The Five Ws
The Analytics section has been organized around the Five Ws (Who, What, Where, When and Why). Additionally, all the filters that you can apply are designed to adjust the Five Ws so that you can narrow down the data into only what you want.
The Patients section is all about who your patients are. This section tells you: what your most prevalent patients are by common name, how many patients have been in your care, how many species have been admitted, and a whole lot more. There are pages summarizing your patients by many different taxa categories such as common name, taxonomic class, biological group, and endemic status. There are also pages summarizing your patients by many demographic and health indicators such as age, sex, attitude, body condition, dehydration, and mucus membranes. The details of each category can be viewed to see their changes over time. There is also a taxonomy treemap to visualize your patients grouped by their taxonomic ranks.
The Origin section is all about where your patients are found. You can see the most prevalent cities and states you receive patients from and see a map that plots where your patients are found. The map will cluster patients together within a close geographic area to help you visualize groups.
Circumstances of Admission (Why)
The Circumstances of Admission section tells you why your patients are brought to your hospital. In this section, there is an overview of your patient’s most frequent circumstances of admission and all your circumstances of admission grouped by their root circumstance. You can also see the totals of each circumstance of admission as well as the percentage of each circumstance of admission compared to each other as well as circumstances of admission over time to illustrate their fluctuations seasonally. There is also a survival rate for each circumstance of admission including their first 24 hours of care compared to after the first 24 hours.
The disposition section is about what happened to your patients at the end of their care. There is an overview page with the totals of each disposition as well as graphs illustrating when each disposition occurred. There are also specific graphs for released and transferred patients, including the type of release (or transfer) and the release (or transfer) rate of your survived patients. You can see the survival rate of your patients and the percentage of each disposition. There is also a map that plots where your patients are released (or transferred to).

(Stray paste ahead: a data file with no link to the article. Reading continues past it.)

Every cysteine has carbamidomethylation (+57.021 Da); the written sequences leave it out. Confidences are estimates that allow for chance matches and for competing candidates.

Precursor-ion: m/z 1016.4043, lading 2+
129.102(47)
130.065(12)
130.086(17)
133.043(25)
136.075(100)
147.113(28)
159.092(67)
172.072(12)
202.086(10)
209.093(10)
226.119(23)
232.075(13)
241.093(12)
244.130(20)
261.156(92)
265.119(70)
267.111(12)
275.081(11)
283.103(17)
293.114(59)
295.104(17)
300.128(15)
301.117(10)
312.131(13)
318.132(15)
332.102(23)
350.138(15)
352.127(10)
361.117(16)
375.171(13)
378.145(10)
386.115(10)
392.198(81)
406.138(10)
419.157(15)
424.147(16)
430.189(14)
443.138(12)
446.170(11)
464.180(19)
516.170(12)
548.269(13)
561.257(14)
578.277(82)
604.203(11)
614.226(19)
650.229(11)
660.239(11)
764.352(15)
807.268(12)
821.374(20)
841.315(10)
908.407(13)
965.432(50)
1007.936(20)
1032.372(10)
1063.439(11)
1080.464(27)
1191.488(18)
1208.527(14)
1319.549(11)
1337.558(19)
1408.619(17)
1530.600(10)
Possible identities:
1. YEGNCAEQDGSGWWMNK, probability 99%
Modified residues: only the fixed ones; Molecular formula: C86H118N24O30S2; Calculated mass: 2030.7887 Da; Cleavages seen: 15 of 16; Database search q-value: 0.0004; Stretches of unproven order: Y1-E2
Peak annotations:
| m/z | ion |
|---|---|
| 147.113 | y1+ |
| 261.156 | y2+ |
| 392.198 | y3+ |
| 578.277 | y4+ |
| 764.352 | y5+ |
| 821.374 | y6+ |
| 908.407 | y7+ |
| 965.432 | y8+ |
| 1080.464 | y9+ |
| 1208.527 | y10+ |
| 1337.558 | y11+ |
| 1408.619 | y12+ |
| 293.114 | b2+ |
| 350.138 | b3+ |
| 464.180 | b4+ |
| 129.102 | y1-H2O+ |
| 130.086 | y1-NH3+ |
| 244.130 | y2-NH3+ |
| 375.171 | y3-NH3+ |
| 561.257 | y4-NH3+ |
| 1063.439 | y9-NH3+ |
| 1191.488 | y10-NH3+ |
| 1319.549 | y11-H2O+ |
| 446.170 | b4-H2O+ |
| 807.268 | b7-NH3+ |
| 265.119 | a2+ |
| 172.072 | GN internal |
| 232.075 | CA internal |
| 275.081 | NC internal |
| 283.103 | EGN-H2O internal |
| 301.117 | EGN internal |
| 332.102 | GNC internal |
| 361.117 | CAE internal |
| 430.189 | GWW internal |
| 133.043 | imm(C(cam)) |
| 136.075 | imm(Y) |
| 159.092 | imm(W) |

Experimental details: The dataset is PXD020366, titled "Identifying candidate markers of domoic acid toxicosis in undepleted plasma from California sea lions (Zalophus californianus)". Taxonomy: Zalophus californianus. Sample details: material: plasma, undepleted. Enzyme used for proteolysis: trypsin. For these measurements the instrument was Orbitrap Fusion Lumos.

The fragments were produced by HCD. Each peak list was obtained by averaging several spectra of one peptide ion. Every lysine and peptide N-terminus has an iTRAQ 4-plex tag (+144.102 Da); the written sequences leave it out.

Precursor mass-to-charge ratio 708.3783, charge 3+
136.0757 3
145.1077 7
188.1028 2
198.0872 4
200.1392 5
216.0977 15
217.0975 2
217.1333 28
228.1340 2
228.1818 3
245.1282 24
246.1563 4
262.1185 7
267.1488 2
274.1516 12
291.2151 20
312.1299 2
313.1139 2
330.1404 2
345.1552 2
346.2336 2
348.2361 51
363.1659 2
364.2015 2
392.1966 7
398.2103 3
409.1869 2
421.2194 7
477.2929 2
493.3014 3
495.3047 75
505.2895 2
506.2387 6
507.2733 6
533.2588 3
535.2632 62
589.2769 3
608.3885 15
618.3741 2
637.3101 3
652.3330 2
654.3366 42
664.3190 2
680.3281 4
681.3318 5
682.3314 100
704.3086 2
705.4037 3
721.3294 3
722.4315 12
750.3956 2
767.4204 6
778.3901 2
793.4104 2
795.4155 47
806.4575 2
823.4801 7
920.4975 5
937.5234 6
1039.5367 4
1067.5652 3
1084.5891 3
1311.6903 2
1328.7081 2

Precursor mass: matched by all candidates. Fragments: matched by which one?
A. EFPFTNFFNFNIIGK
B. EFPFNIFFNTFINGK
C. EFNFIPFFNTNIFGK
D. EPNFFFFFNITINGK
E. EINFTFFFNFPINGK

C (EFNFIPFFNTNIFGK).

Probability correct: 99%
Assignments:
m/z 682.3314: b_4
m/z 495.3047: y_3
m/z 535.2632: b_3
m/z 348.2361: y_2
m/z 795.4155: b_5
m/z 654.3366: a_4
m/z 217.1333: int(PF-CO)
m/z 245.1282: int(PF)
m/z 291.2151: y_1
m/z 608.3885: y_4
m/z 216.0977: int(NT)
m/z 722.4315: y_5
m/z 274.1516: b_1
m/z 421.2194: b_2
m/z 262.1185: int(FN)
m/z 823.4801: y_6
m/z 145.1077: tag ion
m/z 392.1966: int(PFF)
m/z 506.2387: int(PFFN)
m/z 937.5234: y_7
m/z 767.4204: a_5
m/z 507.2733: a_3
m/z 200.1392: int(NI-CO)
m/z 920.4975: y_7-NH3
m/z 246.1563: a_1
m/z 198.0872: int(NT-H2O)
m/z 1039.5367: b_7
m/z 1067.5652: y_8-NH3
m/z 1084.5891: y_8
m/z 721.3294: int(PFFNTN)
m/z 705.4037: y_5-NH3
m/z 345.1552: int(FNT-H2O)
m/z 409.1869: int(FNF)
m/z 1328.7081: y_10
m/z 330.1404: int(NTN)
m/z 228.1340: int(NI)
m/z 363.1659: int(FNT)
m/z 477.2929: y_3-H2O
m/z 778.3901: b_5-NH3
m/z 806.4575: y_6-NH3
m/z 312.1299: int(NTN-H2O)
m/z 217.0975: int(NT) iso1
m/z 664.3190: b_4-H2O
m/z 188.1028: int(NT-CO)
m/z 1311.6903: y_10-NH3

This section expands your ability to modify the date range to render the analytics within. Not only can you change the date range but you can also compare to previous date ranges and group your data by different time frequencies; ie Day, Week, Month, Quarter, Year.
Grouping dates by bigger time frequencies is perfect when looking at data over large time periods.
Segment the Data
By default the graphs show data for all your patients, but what if you want to see analytics for a unique segment of your patients? For example, what if you only want to see data for your birds, or raptors, or perhaps all patients from a particular city, or even only patients that were poisoned? No problem!
Just click on the box labeled All Patients and choose which segment of your patients you want to see.
Want to compare multiple segments of patients? Again, no problem. You can choose up to three segments to create your graphs with.
It is challenging to describe all the features and functionality of the Analytics section simply because there is so much you can do with it.
We are continually working on improving the analytics, so we are very interested in any charts that you may generate at your own hospital. If there are any useful charts that you think we are missing PLEASE TELL US and share your charts with us ([email protected]).
Additionally, if you are not able to “discover answers to your own questions” PLEASE TELL US. There may be some tweaking that we need to do.
A Word of Caution
Looking at your analytics can be extremely fun and interesting; however, it is also very easy to read too far into what the analytics are showing you. In other words, don’t let the analytics force you to jump to conclusions. Allow the analytics to confirm, deny, or improve your questions. If you see anomalies in the analytics, it may indicate something important, but it also could be the result of bad data that needs correcting.